Huai-Ti LIN

[vc_row][vc_column][vc_row_inner][vc_column_inner][vc_single_image image=”308″ img_size=”medium” alignment=”center” style=”vc_box_rounded” css_animation=”fadeInDown”][vc_column_text][/vc_column_text][/vc_column_inner][/vc_row_inner][vc_column_text]

Dr Lin entered the field of animal locomotion from experimental physics. Ever since, he has spent over a decade training in locomotor biomechanics, soft robotics, animal behaviour modelling, and sensory neuroscience. He has so far worked with caterpillars, pigeons, dragonflies and other flying insects. His technical repertoire spans a wide area: from motion capture, material characterization, and biorobotics, to electrophysiology, neural modelling, and fieldwork for animal behaviour. Dr Lin’s lab currently uses dragonflies and damselflies as a model system, focusing on decoding the neural representation of aeroelastic phenomena, active vision for target tracking and bioinspired applications in these two topics.,



Neuromechanics of insect wings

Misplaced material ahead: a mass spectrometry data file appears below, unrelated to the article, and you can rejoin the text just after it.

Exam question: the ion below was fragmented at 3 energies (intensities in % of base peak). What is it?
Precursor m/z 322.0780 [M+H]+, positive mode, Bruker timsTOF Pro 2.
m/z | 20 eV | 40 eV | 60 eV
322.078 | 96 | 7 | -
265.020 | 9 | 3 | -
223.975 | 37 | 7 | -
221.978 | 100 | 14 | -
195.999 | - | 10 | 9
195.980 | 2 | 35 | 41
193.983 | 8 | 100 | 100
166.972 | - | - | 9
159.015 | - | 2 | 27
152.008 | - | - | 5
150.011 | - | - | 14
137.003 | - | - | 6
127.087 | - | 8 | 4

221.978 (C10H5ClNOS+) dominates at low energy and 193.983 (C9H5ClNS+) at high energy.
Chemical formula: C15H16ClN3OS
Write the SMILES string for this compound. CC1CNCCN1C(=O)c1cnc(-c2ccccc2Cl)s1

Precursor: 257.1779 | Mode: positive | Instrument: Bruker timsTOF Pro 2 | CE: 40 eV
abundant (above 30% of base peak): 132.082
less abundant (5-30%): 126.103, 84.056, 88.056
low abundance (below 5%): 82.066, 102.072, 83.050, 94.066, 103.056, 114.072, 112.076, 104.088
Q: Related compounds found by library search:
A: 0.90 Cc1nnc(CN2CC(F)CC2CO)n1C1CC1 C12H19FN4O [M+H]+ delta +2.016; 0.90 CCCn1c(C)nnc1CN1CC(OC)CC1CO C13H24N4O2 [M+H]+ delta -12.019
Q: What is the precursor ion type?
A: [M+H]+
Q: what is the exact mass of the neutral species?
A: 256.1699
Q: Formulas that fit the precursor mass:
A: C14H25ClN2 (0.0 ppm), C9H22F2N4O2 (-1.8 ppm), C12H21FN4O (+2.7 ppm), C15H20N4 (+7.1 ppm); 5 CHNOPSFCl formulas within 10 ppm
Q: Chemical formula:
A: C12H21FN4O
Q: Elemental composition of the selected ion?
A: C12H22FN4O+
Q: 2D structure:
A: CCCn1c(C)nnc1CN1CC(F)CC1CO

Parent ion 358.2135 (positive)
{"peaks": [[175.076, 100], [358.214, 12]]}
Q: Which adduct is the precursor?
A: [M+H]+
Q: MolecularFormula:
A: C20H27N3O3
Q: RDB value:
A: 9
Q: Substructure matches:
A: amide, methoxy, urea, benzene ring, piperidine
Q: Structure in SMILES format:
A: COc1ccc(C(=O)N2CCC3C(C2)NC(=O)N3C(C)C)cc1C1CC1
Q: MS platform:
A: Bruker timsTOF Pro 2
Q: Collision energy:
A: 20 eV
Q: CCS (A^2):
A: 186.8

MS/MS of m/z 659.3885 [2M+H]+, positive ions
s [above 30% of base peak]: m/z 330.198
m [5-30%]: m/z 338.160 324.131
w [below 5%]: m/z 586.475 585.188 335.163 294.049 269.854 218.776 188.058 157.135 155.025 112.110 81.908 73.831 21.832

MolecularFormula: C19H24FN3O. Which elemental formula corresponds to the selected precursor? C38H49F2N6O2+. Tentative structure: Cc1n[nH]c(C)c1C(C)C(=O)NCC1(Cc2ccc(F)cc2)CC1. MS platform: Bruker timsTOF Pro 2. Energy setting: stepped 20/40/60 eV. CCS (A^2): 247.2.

One defining feature of animal flight is the continuously morphing wings which enable efficient lift generation, agile flight control and compact wing storage. However, controlling highly deformable wings with numerous passive degrees of freedom is challenging. Flying animals solve this by combining an intricate wing architecture and a specialized wing mechanosensory system. Insect wings are a tractable model system for understanding the neural representation of wing aeroelastic states during flight. Specifically, the dragonfly has two pairs of highly deformable, independently controlled, homologous yet functionally different wings, which enable a huge repertoire of flight behaviours from gliding to hovering. We performed a comprehensive characterisation of the dragonfly wing sensory system including sensor classification, neuronal mapping, sensor distribution, structural analysis, and electrophysiological recordings. In this talk, I will review our current understanding of the insect wing mechanosensory system and share some recent progress in decoding the wing sensory signals. The integration of wing structure and sensory system is an efficient way to monitor the aerodynamic contribution from each wing in-flight. It offers a guideline for the design and control of modern morphing wing applications both in the air and water.